MARTIN COUNTY, Fla. — On an April night in 1982, a Martin County teenager was killed working late one night at a convenience store.
A judge determined Friday that one of the killers, previously sentenced to death twice for the crime, would now serve a life sentence with the possibility of parole.
The decision brought disbelief and disappointment to Sally Slater, the mother of the victim.
"It will probably never be resolved," she said Monday.
Slater has been to court 38 times in the past 41 years, which is more times than she'd care to count.
"We've been to the federal courts," Slater said. "We've been to Tallahassee. … We've been to it all."
Most recently, she was in a Martin County courtroom on Friday where JB "Pig" Parker, now 60, was ordered to serve a life sentence with the possibility of parole after 25 years.
In 1982, Parker and three accomplices kidnapped Slater's daughter, Frances Slater, who was then 18 years old, from a Stuart convenience store where she worked.
The attackers stabbed, shot her, then dumped her body on a remote roadway.
Of the four men involved, one was executed in 1996, another sits on death row and a third is in the St. Lucie County jail.
Slater, now in her 80s, had the chance to see Parker face-to-face again last week.
"I showed the picture of Frannie and Cathy, and I said, 'This is Frannie. This is Cathy,'" Slater said. "I said, 'Not only did you murder Frannie by shooting her in the back of the head, you murdered her other twin because she couldn't live without her identical twin sister.'"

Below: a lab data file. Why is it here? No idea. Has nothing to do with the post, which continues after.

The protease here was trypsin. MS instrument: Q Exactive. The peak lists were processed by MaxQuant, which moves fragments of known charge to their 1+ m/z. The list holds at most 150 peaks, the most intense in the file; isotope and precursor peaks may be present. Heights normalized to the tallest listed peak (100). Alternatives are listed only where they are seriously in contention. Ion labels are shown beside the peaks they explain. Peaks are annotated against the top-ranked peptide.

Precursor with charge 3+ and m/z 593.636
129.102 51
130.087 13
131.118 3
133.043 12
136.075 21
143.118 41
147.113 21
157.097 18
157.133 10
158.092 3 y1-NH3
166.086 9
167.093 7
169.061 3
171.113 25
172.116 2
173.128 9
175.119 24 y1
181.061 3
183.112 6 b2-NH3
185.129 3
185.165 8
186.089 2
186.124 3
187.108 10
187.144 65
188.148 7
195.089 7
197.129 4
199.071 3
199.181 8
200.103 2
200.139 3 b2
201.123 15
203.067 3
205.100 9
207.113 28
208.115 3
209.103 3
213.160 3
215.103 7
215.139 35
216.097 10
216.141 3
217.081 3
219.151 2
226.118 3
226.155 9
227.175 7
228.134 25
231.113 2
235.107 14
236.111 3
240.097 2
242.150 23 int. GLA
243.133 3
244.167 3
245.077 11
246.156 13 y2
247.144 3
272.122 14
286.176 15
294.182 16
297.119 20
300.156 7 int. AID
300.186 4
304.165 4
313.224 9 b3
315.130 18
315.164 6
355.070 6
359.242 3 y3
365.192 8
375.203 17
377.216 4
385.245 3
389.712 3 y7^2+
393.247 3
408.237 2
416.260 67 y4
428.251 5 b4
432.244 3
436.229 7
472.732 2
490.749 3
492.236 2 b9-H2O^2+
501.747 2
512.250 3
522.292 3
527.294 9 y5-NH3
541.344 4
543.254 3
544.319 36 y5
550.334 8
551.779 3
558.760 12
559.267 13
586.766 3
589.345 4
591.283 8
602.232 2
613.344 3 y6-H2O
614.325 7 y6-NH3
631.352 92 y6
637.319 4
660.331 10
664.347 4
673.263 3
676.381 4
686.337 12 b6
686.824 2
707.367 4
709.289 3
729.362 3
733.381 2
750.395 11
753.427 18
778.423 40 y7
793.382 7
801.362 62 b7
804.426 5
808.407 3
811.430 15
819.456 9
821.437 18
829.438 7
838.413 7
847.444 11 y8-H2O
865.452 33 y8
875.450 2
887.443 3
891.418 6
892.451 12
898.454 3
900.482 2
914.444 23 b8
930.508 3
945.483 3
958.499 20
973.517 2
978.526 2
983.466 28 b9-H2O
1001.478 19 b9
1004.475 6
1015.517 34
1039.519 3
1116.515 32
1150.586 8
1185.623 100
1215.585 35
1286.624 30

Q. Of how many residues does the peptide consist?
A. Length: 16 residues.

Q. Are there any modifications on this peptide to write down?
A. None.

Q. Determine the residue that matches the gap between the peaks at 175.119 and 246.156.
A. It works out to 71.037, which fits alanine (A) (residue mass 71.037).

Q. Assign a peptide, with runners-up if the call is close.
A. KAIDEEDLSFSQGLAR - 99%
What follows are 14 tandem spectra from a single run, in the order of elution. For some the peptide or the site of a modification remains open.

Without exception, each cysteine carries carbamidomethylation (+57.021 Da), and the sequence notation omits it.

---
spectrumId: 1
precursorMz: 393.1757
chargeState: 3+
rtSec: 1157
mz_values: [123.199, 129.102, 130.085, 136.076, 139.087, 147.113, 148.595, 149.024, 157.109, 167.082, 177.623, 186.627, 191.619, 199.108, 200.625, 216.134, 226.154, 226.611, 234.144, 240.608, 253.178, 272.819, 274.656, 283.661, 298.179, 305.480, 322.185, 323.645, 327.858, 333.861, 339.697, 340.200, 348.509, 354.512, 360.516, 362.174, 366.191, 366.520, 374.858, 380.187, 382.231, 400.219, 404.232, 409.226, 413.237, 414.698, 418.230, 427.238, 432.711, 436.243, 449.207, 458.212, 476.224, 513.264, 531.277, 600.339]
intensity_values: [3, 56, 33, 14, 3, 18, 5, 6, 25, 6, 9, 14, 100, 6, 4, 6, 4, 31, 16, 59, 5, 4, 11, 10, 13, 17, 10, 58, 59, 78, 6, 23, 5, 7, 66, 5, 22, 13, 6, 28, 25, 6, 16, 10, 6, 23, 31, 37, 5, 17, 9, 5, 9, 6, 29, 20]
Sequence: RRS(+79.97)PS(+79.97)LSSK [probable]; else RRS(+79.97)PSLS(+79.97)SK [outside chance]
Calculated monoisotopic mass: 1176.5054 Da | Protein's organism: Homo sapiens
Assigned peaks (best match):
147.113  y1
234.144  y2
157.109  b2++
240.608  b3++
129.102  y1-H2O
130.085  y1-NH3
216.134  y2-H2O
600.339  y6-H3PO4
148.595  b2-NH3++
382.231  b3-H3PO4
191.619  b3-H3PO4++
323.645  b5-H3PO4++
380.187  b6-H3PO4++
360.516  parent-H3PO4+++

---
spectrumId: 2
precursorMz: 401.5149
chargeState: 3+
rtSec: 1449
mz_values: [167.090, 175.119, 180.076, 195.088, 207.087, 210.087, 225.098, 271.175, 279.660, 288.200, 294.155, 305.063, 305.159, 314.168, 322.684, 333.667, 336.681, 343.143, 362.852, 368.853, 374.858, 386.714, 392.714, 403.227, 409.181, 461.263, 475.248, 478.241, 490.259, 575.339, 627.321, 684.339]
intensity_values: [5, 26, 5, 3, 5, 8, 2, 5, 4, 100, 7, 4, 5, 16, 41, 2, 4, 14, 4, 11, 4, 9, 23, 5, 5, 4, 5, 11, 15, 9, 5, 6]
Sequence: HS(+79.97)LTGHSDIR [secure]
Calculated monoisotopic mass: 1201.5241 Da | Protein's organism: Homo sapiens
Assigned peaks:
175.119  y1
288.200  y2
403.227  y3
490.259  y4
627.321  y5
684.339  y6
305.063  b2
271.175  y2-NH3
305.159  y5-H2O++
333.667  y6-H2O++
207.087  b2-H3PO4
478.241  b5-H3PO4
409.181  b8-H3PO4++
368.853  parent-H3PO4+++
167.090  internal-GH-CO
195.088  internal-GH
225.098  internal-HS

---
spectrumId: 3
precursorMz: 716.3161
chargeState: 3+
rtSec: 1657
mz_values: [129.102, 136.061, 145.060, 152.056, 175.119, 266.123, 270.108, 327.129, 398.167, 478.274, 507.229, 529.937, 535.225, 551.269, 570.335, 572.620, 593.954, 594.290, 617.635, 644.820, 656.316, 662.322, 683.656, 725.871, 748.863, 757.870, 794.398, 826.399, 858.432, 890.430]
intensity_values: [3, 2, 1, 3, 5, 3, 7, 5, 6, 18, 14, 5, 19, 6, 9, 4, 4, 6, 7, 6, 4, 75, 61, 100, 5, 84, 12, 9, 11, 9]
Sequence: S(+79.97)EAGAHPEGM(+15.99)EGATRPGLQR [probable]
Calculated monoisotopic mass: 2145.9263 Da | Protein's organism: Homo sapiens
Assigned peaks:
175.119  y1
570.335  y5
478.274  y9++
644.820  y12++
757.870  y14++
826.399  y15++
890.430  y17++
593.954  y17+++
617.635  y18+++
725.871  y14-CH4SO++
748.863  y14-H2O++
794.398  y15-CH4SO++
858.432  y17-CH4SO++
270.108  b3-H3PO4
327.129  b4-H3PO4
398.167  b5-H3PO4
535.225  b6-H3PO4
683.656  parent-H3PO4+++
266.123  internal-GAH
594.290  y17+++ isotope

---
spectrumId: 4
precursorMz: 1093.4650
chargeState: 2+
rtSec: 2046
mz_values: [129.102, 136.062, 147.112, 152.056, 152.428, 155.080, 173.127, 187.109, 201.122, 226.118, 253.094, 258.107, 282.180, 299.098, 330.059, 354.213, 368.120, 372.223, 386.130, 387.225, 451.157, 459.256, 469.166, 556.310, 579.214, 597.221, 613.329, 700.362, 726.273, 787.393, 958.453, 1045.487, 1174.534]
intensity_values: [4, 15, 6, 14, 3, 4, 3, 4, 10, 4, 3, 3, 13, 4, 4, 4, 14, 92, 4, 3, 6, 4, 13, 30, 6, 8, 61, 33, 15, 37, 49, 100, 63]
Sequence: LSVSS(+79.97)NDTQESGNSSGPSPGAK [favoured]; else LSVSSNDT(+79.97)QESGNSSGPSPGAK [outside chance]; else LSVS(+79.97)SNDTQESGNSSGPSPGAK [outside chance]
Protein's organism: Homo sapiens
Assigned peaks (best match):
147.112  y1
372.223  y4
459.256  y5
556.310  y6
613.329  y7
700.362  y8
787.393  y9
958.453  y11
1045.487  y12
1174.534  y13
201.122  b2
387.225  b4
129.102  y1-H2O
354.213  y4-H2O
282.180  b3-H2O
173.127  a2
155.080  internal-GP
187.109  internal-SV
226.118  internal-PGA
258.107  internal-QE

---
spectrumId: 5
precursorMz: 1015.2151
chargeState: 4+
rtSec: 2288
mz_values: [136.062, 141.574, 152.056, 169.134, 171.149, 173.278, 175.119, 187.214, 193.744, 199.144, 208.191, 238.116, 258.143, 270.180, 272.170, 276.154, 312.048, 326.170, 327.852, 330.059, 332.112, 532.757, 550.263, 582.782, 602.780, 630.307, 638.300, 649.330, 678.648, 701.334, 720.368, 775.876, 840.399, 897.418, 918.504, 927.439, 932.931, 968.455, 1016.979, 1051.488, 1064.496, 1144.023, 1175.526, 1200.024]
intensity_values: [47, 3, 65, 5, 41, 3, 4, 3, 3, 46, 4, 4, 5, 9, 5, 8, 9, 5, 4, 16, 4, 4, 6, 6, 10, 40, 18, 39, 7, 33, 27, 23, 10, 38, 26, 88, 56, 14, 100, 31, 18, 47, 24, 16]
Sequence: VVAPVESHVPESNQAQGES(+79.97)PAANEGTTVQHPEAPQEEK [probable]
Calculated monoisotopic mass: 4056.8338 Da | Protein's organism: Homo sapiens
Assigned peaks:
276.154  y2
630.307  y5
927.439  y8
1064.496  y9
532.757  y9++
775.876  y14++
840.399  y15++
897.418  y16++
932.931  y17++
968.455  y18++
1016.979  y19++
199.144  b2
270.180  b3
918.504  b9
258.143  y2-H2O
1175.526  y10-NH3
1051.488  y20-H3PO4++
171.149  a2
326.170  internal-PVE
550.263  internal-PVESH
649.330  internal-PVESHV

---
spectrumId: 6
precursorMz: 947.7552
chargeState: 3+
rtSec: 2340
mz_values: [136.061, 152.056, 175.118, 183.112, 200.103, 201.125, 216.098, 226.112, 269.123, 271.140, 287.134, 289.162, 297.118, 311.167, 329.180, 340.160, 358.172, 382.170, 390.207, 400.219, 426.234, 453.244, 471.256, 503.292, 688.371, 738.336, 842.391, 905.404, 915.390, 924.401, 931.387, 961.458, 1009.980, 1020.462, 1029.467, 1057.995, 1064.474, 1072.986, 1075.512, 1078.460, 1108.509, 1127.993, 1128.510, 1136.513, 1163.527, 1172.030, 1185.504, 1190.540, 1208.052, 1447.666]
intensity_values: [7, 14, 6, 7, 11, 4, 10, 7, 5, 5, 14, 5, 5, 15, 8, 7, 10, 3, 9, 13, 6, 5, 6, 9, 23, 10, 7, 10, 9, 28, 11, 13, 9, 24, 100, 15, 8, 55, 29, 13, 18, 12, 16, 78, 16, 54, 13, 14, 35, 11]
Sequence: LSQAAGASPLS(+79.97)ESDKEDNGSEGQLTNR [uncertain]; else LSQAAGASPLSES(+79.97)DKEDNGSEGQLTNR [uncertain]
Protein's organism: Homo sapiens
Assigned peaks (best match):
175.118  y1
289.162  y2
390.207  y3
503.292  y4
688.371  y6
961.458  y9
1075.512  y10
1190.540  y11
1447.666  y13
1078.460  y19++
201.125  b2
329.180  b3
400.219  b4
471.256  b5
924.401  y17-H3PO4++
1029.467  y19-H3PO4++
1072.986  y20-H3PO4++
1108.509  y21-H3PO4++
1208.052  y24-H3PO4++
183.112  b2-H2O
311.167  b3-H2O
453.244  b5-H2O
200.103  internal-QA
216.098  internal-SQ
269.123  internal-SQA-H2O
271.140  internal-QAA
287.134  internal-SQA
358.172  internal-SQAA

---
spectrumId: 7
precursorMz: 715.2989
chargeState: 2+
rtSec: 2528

None of the four men ever confessed to firing the fatal shot in court.
Prosecutors told family members that they had to withdraw the death penalty for Parker now because time had eroded some of the evidence in the case.
"I'm still trying but what can I do," sighed Slater. "I can't fight the state."
Parker was eligible for a new death penalty resentencing because the jury did not make a unanimous death penalty recommendation in either of his two trials.
The family was hoping that a bill making its way through the state Legislature, now requiring only 8 of 12 jurors to recommend death, could help in their case.
However, attorneys told them it wouldn't help.
"We just have to sit here until the parole hearing comes up," Slater said. "It could be tomorrow. It could be five years from now. I don't know."
Now she must wait again for another hearing, adding to a scrapbook documenting four decades of family history and heartbreak.